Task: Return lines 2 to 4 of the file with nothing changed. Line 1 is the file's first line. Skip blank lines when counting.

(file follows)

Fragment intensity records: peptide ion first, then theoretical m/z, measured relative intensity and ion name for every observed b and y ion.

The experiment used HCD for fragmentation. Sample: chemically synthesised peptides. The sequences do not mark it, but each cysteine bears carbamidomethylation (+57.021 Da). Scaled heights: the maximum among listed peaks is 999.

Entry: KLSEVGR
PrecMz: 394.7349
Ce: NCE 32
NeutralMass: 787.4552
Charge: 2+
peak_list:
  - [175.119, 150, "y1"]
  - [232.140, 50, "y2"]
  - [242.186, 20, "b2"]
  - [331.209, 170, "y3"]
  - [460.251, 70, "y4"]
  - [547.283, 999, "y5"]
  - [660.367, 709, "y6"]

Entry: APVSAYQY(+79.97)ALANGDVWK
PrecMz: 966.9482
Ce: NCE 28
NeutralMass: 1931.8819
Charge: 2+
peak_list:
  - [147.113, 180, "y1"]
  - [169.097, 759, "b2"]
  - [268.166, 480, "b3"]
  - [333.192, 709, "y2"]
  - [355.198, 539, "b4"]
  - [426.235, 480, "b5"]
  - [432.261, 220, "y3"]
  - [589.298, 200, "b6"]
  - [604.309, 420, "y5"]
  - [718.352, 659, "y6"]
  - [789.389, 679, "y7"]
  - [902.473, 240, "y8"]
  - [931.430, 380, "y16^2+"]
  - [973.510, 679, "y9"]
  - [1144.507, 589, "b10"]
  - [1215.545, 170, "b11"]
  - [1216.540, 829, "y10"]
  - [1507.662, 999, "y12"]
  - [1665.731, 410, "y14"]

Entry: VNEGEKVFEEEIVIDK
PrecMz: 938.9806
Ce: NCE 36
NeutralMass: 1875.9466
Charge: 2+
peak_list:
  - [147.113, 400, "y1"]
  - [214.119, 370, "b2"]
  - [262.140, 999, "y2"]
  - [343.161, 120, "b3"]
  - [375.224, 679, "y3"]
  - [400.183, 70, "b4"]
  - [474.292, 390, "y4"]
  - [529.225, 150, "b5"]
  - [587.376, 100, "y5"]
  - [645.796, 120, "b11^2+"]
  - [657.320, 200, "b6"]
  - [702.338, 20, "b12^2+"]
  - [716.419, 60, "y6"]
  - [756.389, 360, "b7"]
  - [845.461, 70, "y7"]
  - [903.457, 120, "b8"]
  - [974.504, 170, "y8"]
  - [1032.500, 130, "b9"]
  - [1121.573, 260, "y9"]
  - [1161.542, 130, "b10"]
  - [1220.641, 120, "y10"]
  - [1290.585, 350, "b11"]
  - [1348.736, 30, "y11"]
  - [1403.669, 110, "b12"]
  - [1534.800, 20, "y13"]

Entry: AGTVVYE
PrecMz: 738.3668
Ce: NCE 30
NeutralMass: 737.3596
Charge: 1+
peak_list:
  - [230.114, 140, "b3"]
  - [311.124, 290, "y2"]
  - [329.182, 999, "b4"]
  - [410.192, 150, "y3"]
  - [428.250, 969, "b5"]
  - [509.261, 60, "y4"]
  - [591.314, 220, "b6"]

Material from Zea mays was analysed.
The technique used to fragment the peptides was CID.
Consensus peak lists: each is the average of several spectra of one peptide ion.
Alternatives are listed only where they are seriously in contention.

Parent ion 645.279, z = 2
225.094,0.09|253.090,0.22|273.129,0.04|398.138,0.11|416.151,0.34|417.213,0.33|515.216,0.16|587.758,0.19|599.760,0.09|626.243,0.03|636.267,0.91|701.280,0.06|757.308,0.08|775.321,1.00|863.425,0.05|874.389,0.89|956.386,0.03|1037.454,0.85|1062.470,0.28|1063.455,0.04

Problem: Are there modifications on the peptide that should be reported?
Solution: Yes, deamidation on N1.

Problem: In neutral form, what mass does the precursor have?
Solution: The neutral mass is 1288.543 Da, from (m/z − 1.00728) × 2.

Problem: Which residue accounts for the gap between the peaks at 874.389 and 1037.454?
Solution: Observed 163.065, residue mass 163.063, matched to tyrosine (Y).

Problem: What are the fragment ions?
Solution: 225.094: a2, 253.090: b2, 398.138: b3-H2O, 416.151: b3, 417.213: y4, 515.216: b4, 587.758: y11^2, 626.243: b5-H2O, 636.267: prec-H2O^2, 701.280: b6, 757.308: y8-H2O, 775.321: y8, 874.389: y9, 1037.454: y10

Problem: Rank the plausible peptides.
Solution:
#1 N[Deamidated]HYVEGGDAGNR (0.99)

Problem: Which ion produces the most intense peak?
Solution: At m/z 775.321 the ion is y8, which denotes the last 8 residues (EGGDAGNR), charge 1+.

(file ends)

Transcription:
The experiment used HCD for fragmentation. Sample: chemically synthesised peptides. The sequences do not mark it, but each cysteine bears carbamidomethylation (+57.021 Da). Scaled heights: the maximum among listed peaks is 999.

Entry: KLSEVGR
PrecMz: 394.7349